Green Bay Packers coach Mike McCarthy and his staff have spent weeks coming up with plans to cram a full offseason's worth of preparation into a compressed training camp timeframe without risking injuries by pushing players too hard.
If that wasn't stressful enough, NFL teams are opening training camp amid an intense period of player movement — and for the Packers, much of that movement involves players leaving Green Bay.
Add the good news that McCarthy and his wife, Jessica, welcomed a baby girl to their family Thursday night, and the result was one fairly tired and slightly emotional coach on Saturday morning.
"Professionally, it's been hectic for everybody in the league, just to have everything come at you so fast has been a challenge. Personally, there's nothing like it. I don't want to start crying up here," McCarthy said, pausing as his voice choked up. "Long night. Need some sleep. Emotional. But it's been awesome."
With a newborn at home and the regular season set to open Sept. 8 against New Orleans, it seems unlikely McCarthy's sleep habits are going to improve any time soon.
He won't spend much time reminiscing about the team's Super Bowl victory last season, and will remind his players that they shouldn't be doing so, either. The Packers might be the defending champions, but McCarthy insists they aren't "defending" anything.
"We don't get any wins and there's nothing really to gain from being the champion last year," McCarthy said. "This is a whole new journey. This is a whole new football team. We're at the bottom of the mountain just like everyone else is right now. We're at the starting line, and we need to do the things that are necessary throughout training camp, build our team, select our football team and start the climb. There's a path out there for us to get to Indianapolis. It's our responsibility, and our focus, commitment to stay on that path."
Wide receiver Donald Driver said he put his Super Bowl ring in a safe, and it's going to stay there a while.
"You've got to take the one that you did win, embrace it, love it, then you've got to put it behind you and try to win another," Driver said.
Tight end Jermichael Finley, whose potential breakout season was cut short by a knee injury last year, said players returning from injured reserve will help keep the team from becoming complacent.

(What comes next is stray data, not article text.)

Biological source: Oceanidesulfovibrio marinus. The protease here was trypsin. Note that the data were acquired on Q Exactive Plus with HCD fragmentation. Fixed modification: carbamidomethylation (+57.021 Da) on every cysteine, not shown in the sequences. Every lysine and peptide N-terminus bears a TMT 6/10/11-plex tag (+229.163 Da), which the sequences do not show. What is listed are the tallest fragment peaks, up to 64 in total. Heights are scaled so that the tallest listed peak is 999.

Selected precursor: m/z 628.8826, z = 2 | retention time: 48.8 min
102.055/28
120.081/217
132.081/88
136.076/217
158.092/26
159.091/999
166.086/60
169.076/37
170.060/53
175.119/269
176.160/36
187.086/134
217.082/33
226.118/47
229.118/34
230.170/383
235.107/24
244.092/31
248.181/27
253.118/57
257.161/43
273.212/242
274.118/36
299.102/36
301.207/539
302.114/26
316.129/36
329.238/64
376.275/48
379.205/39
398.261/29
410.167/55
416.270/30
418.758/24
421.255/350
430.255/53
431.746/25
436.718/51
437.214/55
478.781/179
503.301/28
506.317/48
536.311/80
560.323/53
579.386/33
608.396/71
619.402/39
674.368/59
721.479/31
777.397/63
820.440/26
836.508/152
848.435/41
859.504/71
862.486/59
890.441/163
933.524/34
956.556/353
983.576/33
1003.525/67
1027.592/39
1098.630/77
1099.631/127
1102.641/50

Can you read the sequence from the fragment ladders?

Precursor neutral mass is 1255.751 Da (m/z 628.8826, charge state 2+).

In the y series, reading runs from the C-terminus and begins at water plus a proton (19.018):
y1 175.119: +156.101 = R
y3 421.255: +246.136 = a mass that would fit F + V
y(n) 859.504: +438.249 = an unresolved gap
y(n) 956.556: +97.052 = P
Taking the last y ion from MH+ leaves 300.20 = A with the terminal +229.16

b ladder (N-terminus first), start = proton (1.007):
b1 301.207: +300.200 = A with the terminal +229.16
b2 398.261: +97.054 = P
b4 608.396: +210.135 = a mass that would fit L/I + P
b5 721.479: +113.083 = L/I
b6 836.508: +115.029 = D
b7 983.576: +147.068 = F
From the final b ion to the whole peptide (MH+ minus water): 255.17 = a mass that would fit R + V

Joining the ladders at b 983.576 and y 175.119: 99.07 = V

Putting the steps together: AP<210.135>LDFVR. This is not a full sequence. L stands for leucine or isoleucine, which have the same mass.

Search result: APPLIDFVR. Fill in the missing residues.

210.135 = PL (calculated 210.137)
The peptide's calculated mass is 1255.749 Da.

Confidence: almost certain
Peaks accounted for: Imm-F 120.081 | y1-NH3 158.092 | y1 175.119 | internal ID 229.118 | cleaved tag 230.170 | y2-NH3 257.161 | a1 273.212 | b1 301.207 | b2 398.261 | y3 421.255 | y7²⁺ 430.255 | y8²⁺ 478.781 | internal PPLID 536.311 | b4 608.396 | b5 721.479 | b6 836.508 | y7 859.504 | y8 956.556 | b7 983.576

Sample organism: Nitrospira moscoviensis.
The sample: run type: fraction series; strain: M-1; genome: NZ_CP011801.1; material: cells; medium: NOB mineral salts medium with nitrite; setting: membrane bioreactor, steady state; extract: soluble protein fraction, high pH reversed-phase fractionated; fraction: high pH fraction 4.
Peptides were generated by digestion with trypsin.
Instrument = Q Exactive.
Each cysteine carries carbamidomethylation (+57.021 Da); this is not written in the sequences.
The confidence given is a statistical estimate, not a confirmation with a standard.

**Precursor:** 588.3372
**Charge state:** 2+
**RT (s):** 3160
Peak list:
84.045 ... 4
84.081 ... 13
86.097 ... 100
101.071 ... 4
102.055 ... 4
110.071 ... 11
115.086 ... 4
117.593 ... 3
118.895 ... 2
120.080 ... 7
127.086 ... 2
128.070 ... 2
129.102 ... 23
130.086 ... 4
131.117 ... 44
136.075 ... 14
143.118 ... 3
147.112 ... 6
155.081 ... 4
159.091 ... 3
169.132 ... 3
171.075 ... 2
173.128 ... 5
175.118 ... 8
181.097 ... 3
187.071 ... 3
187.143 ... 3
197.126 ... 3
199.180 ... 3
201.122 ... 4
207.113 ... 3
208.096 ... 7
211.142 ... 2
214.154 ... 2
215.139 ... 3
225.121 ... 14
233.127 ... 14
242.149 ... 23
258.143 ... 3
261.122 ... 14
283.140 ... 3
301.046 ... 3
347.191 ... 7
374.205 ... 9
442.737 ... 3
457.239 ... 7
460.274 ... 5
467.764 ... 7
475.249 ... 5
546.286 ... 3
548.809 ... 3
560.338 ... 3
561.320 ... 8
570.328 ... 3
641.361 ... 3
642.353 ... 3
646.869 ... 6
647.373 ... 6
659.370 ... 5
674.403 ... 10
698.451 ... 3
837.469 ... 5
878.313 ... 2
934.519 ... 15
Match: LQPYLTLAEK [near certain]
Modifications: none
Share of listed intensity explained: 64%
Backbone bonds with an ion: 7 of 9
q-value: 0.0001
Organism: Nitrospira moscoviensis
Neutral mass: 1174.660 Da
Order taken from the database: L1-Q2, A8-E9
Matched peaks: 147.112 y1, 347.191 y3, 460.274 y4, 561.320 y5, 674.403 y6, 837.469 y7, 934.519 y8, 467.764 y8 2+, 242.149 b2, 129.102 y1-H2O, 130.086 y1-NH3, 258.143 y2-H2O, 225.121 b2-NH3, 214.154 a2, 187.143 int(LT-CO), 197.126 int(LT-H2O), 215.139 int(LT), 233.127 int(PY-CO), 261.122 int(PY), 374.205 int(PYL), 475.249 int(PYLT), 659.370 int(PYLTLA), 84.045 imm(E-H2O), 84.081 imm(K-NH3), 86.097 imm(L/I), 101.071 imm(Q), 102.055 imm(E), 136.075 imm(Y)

"That's the thing: If four or five guys got complacent, we've got 13 guys off IR that are going to sit them down and get that going again," Finley said. "We've got some hungry guys right now. It's ridiculous."
Running back Ryan Grant, who is returning from a season-ending ankle injury, wants to play a bigger role in another Super Bowl run.
"Guys are so hungry to get back after it because they didn't have the role they wanted to have in it," Grant said. "Me, Jermichael, we're super hungry to get back after it and push these guys. So that complacency, I don't see that being an issue."
"That's the hardest part of the business," McCarthy said. "With my personal situation, I didn't get to say goodbye to those guys in person so I didn't feel good about that. I don't think anybody really liked the way it came down. We really didn't get to appropriately acknowledge the way we would have liked to remember those guys. It's a part of our business."
The Packers also waved goodbye to some free agents, including starting left guard Daryn Colledge, who went to Arizona, and backup running back Brandon Jackson, who went to Cleveland. Free agents Cullen Jenkins and James Jones still have lockers at Lambeau Field, but might be on their way out.
But the team has signed all of its draft picks — the Packers announced deals for first-round tackle Derek Sherrod, third-round running back Alex Green and fourth-round cornerback Davon House on Saturday — and a large group of undrafted free agents. Tight end Spencer Havner and wide receiver Brett Swain re-signed. And while the Packers traditionally aren't an active team in free agency, McCarthy isn't ruling out additional moves.
"There's a lot of conversation that will continue," McCarthy said. "There's a lot of activity still going on."
Given the lack of organized team workouts during the offseason, McCarthy doesn't yet have a good grasp on his team's conditioning.
"They look good but that's a whole different level of exercise," McCarthy said. "We'll get a read on guys we may be concerned about. It's about football. There's no conditioning for football."
And no, McCarthy wasn't bothered by his players not following other teams' lead in getting together on their own for unofficial practices in the offseason.
"I'm sure there are teams that thought it was very productive and that's great," McCarthy said. "But based on the length of our season and where we were coming out of that season, I was fine with the way we went about it."
Follow AP Sports Writer Chris Jenkins on Twitter: www.twitter.com/ByChrisJenkins